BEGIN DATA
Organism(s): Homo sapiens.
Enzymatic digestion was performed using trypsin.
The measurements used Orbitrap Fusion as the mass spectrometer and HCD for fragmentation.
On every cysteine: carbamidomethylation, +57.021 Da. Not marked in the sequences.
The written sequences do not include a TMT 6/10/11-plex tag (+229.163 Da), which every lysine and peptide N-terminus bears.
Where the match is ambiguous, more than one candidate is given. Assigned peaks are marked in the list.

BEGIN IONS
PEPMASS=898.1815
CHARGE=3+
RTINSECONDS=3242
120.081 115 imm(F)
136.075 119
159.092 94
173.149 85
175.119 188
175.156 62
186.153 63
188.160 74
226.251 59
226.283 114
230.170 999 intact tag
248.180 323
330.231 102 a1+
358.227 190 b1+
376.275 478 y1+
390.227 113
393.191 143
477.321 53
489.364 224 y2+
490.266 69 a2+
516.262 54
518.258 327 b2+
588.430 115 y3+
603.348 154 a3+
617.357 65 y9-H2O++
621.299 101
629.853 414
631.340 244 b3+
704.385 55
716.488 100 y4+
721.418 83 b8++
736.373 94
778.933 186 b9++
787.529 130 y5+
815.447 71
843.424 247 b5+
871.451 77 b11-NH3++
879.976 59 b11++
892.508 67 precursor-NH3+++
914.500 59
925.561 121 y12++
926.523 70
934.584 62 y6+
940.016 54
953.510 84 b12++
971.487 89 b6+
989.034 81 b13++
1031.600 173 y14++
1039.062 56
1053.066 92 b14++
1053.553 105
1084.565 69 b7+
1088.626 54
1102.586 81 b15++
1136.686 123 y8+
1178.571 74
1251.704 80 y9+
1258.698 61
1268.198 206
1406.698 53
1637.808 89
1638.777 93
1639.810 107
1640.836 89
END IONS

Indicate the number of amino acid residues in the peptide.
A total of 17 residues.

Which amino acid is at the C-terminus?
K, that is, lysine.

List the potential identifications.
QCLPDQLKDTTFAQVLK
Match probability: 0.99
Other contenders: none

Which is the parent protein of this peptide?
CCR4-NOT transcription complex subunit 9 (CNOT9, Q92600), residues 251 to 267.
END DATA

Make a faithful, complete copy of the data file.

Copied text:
Organism(s): Homo sapiens.
Enzymatic digestion was performed using trypsin.
The measurements used Orbitrap Fusion as the mass spectrometer and HCD for fragmentation.
On every cysteine: carbamidomethylation, +57.021 Da. Not marked in the sequences.
The written sequences do not include a TMT 6/10/11-plex tag (+229.163 Da), which every lysine and peptide N-terminus bears.
Where the match is ambiguous, more than one candidate is given. Assigned peaks are marked in the list.

BEGIN IONS
PEPMASS=898.1815
CHARGE=3+
RTINSECONDS=3242
120.081 115 imm(F)
136.075 119
159.092 94
173.149 85
175.119 188
175.156 62
186.153 63
188.160 74
226.251 59
226.283 114
230.170 999 intact tag
248.180 323
330.231 102 a1+
358.227 190 b1+
376.275 478 y1+
390.227 113
393.191 143
477.321 53
489.364 224 y2+
490.266 69 a2+
516.262 54
518.258 327 b2+
588.430 115 y3+
603.348 154 a3+
617.357 65 y9-H2O++
621.299 101
629.853 414
631.340 244 b3+
704.385 55
716.488 100 y4+
721.418 83 b8++
736.373 94
778.933 186 b9++
787.529 130 y5+
815.447 71
843.424 247 b5+
871.451 77 b11-NH3++
879.976 59 b11++
892.508 67 precursor-NH3+++
914.500 59
925.561 121 y12++
926.523 70
934.584 62 y6+
940.016 54
953.510 84 b12++
971.487 89 b6+
989.034 81 b13++
1031.600 173 y14++
1039.062 56
1053.066 92 b14++
1053.553 105
1084.565 69 b7+
1088.626 54
1102.586 81 b15++
1136.686 123 y8+
1178.571 74
1251.704 80 y9+
1258.698 61
1268.198 206
1406.698 53
1637.808 89
1638.777 93
1639.810 107
1640.836 89
END IONS

Indicate the number of amino acid residues in the peptide.
A total of 17 residues.

Which amino acid is at the C-terminus?
K, that is, lysine.

List the potential identifications.
QCLPDQLKDTTFAQVLK
Match probability: 0.99
Other contenders: none

Which is the parent protein of this peptide?
CCR4-NOT transcription complex subunit 9 (CNOT9, Q92600), residues 251 to 267.